My other problem is 2 fresh kids so my riding time is cut significantly. I was going to take a week and just go get lost in southern mo/arkansas but work and kids got in the way. I can't really justify a 2nd bike right now so I am sticking with the X challenge unless someone invents a better all around bike that can do everything better.
    #3
  4. Handy

    Handy Sunburnt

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    I have a KLX250S and a Tiger 955I at the moment. Pretty far apart, one great on the street and fine on dirt, the other great on dirt and OK on the highway. I don't fins myself riding the KLX as much since I got the tiger.
    I have had a KLR650, XT600, and F650GS single in the past and the F650GS was the best of those three as far as jack of all trades, way better on the highway and considerably better on the dirt than the KLR.
    #4
  5. SloMo228

    SloMo228 World Class Cheapass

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    I mean, this is a motorcycle forum, right? Here's how the math works out:

    Having 2 bikes is better than having 1 bike. Having 3 bikes is even better. Beyond 3, I think you begin to see some diminishing returns in terms of cost to own and space to store all the bikes, plus you can easily spend more time wrenching than riding with a whole stable full of bikes.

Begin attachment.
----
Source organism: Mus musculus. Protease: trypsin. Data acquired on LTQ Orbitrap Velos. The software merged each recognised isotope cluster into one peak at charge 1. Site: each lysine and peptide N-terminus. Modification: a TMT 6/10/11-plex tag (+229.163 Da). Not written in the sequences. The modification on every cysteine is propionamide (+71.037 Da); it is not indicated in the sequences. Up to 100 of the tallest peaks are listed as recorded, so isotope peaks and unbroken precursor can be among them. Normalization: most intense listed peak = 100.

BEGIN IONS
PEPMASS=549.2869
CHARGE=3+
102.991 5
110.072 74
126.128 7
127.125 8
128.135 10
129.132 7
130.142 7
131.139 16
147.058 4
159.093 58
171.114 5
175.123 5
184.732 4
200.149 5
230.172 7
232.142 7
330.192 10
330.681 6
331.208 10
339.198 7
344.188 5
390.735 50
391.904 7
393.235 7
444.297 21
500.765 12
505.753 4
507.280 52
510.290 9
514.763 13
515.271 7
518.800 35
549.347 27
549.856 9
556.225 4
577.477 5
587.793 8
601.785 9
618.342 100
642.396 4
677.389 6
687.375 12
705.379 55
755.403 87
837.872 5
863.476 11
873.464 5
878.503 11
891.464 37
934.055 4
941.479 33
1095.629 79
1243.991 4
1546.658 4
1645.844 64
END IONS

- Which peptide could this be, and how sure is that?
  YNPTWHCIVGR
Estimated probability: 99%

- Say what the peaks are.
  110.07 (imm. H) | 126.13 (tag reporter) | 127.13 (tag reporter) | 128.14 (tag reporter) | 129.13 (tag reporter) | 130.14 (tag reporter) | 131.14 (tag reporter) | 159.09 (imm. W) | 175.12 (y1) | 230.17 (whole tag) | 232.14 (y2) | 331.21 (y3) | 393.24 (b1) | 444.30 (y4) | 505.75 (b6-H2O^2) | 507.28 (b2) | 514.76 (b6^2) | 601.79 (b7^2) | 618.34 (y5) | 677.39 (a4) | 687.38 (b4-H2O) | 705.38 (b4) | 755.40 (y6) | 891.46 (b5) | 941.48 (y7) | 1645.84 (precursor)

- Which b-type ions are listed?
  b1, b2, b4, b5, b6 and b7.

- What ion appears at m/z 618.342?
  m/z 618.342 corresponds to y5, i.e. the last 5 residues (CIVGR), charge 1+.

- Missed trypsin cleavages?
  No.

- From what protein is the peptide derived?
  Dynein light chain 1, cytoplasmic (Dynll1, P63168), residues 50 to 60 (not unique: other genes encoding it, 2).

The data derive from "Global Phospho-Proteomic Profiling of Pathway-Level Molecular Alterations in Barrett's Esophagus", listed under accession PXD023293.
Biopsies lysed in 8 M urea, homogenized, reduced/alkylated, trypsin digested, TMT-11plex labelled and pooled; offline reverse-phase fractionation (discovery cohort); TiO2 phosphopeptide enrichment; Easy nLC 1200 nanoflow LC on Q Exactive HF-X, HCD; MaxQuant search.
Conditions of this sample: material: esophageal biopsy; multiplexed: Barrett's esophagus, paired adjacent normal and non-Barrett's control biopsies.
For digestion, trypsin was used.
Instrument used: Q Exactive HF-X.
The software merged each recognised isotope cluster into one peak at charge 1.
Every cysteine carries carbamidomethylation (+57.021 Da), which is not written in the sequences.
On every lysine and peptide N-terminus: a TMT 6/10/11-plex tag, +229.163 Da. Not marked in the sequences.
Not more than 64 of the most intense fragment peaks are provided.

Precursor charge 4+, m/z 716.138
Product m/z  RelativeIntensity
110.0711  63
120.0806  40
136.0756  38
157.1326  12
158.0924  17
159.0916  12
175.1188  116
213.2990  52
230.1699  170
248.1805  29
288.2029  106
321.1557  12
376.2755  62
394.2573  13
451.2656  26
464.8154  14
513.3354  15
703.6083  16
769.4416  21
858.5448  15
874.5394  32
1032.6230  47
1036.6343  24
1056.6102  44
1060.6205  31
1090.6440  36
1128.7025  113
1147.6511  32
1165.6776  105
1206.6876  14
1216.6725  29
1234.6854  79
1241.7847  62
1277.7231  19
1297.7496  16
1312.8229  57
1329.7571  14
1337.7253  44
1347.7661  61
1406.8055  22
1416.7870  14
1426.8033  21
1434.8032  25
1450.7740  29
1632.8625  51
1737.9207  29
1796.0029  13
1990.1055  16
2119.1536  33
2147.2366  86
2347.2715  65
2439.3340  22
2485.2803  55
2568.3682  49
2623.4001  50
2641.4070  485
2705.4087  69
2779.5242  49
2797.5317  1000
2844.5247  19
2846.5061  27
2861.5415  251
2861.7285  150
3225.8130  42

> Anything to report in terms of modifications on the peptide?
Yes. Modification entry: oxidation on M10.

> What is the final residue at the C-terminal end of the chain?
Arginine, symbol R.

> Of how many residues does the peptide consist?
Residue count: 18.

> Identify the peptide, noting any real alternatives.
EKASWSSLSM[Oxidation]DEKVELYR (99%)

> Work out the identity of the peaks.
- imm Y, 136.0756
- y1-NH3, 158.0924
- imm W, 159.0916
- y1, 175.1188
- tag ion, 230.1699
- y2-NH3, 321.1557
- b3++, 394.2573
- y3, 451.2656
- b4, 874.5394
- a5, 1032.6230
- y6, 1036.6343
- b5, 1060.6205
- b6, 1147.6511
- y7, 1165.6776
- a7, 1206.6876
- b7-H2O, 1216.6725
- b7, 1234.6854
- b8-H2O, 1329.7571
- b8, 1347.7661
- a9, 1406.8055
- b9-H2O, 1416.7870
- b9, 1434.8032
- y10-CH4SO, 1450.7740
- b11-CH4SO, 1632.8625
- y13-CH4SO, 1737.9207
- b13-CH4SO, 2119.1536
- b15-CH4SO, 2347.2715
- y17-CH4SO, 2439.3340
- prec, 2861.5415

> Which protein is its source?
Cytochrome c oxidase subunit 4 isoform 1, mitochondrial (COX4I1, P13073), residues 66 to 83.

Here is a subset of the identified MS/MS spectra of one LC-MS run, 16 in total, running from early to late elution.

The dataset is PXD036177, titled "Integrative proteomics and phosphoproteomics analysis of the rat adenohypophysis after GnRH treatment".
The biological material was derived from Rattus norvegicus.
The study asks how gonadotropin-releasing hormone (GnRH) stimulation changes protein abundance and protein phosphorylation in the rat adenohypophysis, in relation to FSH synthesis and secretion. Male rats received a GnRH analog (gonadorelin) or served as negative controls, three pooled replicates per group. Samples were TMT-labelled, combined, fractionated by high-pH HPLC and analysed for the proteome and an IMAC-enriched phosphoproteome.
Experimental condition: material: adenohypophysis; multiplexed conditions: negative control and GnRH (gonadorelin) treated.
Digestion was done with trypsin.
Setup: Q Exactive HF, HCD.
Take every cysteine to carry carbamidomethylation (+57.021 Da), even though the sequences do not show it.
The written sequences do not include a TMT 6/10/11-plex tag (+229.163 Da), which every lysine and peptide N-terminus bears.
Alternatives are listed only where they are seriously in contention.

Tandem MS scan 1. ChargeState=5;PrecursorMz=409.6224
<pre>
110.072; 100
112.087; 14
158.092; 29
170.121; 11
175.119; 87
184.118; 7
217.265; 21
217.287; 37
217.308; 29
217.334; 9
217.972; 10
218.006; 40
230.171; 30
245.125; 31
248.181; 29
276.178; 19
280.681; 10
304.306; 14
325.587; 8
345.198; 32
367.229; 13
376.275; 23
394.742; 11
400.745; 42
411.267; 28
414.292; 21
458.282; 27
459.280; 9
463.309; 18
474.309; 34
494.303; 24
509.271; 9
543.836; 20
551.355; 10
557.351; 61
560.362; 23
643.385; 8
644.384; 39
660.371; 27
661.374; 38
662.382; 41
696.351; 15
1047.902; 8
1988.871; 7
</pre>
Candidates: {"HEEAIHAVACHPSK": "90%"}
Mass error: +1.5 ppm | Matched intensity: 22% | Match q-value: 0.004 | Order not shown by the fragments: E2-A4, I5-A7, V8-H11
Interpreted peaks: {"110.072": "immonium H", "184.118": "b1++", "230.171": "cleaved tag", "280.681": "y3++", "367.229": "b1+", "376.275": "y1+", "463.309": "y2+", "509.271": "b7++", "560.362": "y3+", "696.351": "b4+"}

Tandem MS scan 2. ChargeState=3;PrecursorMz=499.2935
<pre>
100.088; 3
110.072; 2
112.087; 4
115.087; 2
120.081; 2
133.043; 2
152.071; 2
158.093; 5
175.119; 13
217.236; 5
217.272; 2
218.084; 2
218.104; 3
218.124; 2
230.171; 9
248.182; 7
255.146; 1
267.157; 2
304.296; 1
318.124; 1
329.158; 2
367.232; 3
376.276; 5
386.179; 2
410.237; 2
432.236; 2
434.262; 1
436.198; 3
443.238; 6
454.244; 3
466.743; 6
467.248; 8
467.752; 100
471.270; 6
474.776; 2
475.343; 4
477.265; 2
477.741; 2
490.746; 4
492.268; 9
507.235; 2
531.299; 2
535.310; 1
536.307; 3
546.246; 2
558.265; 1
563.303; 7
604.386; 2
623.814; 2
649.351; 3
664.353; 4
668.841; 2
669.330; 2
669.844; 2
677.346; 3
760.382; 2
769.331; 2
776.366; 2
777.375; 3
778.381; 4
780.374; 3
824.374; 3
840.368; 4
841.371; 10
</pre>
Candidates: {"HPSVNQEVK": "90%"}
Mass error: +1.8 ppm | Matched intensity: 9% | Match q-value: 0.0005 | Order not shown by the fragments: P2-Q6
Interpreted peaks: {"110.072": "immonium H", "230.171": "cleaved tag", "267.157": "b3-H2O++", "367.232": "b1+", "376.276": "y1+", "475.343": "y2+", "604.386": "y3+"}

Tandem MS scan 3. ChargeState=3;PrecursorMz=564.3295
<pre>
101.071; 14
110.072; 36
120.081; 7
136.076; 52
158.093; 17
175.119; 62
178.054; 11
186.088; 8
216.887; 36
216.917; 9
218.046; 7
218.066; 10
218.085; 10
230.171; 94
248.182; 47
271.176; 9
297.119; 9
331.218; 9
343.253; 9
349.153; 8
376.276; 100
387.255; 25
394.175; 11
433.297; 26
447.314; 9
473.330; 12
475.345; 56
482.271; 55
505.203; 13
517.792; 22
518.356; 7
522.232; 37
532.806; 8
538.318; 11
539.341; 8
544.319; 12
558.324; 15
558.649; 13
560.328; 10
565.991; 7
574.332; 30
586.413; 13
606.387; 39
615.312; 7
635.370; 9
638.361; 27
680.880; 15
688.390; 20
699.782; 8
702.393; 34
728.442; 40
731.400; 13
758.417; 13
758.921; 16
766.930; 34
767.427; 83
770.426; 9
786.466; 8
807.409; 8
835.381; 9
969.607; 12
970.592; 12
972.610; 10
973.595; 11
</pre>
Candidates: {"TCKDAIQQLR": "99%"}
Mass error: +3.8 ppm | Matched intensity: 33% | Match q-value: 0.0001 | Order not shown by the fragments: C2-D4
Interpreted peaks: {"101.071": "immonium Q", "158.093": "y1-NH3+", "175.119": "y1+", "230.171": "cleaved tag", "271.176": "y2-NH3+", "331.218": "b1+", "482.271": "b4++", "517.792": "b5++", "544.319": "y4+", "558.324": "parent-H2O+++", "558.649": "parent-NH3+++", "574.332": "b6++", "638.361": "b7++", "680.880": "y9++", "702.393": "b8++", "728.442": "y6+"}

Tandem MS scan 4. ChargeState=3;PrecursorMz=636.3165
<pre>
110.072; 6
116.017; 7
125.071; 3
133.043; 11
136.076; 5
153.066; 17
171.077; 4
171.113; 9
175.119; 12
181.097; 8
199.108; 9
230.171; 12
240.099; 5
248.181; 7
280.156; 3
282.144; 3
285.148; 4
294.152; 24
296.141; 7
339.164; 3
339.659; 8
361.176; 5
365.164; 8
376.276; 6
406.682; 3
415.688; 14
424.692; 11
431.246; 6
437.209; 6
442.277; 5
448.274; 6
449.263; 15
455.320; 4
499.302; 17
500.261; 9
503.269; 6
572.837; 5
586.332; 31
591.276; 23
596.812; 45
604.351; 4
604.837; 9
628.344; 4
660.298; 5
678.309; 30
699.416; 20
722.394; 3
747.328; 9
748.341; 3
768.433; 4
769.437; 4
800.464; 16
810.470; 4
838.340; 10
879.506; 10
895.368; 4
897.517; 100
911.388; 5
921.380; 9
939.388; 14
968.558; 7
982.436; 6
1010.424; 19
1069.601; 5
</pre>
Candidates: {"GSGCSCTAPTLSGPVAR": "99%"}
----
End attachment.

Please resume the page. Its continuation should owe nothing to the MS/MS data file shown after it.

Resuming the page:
#5
  6. iyaoyas98

    iyaoyas98 Bored Silly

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    To answer your question, nope.

    I'd rather dedicate a weekend to riding either dirt or street and have the best tool for the job. That's not to say my dirtbike (WR426) hasn't seen the interstate, and my streetbike (Speed Triple) hasn't seen gravel, but you get the idea.

    I do alot more street in the hot months, and go wrestle in the woods when it cools off. Works for me.
    #6
  7. Aah5

    Aah5 russ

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    It's always good to have a bike that is best suited to the riding that you are planning, myself I have a Triumph GT for touring(solo & 2up), MZ Skorpion 'Sport'(best handling bike ever owned and I have had a few) for having fun through the hills and a couple of vintage trials bikes for mucking around in the bush. No enduro or dualsporter as I tend to ride too aggressively on those and usually end up on the ground too often.
    #7
  8. EastSideSM

    EastSideSM Isn't that dangerous?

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    Get a Speed triple for the street!!! Those bikes are awesome!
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  9. KillerD

    KillerD BoozeMagician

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    Ahhh, yes. Three bikes would certainly be the perfect solution. Unfortunately I think the odds of me affording any three bikes are about the same as those three bikes being a Desmosedicci, KTM1190, and a jet pack. Some day...
    #9
  10. OrangeYZ

    OrangeYZ Been here awhile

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    Yup.
    It started with XR600R for hard core dirt, street and everything in between